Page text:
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Fixing Falcons not as easy as heads or tails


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Fixing Falcons not as easy as heads or tails

By Jeff Schultz | Friday, February 22, 2008, 07:54 PM

The Atlanta Journal-Constitution

Jeff Schultz

Given all the missteps the Falcons organization has made the past few years, it seemed strange that the first major decision facing the team s new architect was whether to call heads or tails. (For this, Arthur Blank had to go through a search process?)

Amazingly, Thomas Dimitroff guessed right Friday. He called tails. Tails came up. Brilliant! The rest should be easy. Draft the right guys. Sign the right guys. Cut the right guys. Alter the course of history for a franchise that hasn t made the playoffs in three years and has never had consecutive winning seasons.

Should be easy. Just keep flipping coins.

Two weeks ago, I said, It s a done deal tails, the Falcons general manager said by phone from Indianapolis. Then [Thursday] night at dinner, I was sitting there with Mr. Blank and [coach] Mike Smith, and they said, What s the call? and I said, Tails. But I thought I was actually supposed to flip the coin. So I went back to the room, and I was practicing flipping things. Sugar packs. Tea bags. Hotel room key cards. Anything.

As long as Dimitroff doesn t start testing schemes on an electronic vibrating football game, he should be fine.

The fact is, nothing can be left to chance. The Falcons can t afford a lot of mistakes. The next two months will be the most important period of Dimitroff s tenure, regardless of how long that tenure ends up being. This is when blueprint, structure and direction are set. These, sorry to say, are not coin-flip decisions.

This is a very significant time for us, he said. This is when you start sending the right messages, not just to people in the organization, but to the support staff, personnel staff and most importantly to the players. You re telling everybody, This is what we re doing. The tone and the culture are established here. You can t be flippant. The decisions can t be emotionally driven.

No. Let s leave that to DeAngelo Hall.

It s unfortunate when an athlete s talent comes with so little forethought or leadership. Hall, despite having a pretty good season amid the Falcons collapse last year, flashed his shortcomings often last season. He said the wrong things at the wrong time instead of doing what a veteran should do to hold a fractured team together. When others talked about ways to turn things around, Hall asked for a new contract. Often. Loudly. Obnoxiously.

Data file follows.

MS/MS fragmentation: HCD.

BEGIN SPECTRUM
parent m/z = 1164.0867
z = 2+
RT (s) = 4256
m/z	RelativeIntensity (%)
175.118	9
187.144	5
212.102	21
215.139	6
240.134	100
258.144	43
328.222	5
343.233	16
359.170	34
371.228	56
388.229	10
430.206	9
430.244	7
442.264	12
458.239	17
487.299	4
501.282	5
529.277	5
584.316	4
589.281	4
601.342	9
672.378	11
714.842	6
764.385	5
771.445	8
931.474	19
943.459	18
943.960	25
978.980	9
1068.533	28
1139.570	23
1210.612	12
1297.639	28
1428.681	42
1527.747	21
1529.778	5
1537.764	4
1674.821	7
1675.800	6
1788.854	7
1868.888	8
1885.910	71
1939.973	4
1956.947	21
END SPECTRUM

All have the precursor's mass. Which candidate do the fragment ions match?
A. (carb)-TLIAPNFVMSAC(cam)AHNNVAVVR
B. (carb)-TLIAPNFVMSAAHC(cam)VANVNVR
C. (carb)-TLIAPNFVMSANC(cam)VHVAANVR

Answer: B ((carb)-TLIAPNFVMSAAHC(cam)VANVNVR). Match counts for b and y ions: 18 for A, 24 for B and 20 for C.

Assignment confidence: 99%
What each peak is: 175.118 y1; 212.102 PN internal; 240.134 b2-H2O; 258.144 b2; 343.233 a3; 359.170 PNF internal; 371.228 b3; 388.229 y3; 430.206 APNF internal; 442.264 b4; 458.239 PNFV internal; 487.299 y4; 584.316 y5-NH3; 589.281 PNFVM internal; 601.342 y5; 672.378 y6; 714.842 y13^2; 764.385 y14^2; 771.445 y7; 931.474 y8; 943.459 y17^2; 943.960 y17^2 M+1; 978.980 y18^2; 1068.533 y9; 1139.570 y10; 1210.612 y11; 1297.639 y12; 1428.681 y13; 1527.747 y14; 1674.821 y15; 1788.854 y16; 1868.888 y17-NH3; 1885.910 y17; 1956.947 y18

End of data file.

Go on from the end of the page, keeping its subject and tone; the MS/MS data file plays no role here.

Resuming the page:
Hall s impeccable timing continued Friday. On the same day of a rare Falcons highlight, he was a walking, talking blast furnace, telling reporters to forget about a new contract he just wanted out.

No need to flip a coin on this one. Hall likely was going to be dropkicked to the highest bidder anyway. This merely will add to the trajectory. The Falcons need to start over. If next year s team ends up being young and hungry but fairly average, the last thing you want as a general manager or coach is to have a blowhard cornerback whining about his contract leading the charge, no matter how good he is.

This team suddenly is in the best of situations. If Dimitroff acquires a first-round pick for Hall as expected, the Falcons will have four selections in the first two rounds, pending other deals. With their first pick, there is a pretty good chance they will be staring at defensive tackle Glenn Dorsey, running back Darren McFadden or both. (Forget quarterback Matt Ryan. Remember where Dimitroff came from: New England, which took a future Hall of Fame QB with the 199th pick.)

Dimitroff also knows there are advantages to trading down to accumulate more picks. If you look at my past in New England, I m preconditioned to certain things, and I realize that trading down for added commodities is an effective way to build a roster, he said. If there s not a player there at three we really like, I would definitely consider it.

Now he starts playing the game. He ll have conversations with other GMs. He ll express interest in one player while preferring another. He ll be coy in the media. It s that time of year.

Does he see a clear definition among the top three players?

No, not yet. But I will. (Pause) That s where I m going to be a little evasive, he said with a laugh.

Does he have a philosophy on what type of player or position should be drafted early?

Yes. But I don t want to play that hand yet.

He s learning. He knows. He has to be careful. The man was practicing flipping sugar packets in a hotel room. How much room for error do you think he has?

1.i love how our new gm tried to "fix" the coin flip...thats the Patriot way...lol

2.i like d-hall alot but no way do we need a guy like that around our young guys....this attitude can become contagious to other young players...I like d-hall was a player and i wanted to keep him but this is the side of him that is unacceptable when you are rebuilding with young guys.....He want the coach to treat him like a Vet, He need to start acting like one then

3.I have a Feeling that we will trade out of that 3rd pick...I'm paying attention to our new gm and it seem like he wants to build the Cor of our team with this draft .. My boy from draft daddy told me yester that if Sedrick Ellis comes to the combine and run that late 4.8- early 4.9, that the Bengals would do whatever they have to trade to get him...There coach and gm loves Sedrick Ellis..Im telling you guys...its a good chance we trade out of that 3rd pick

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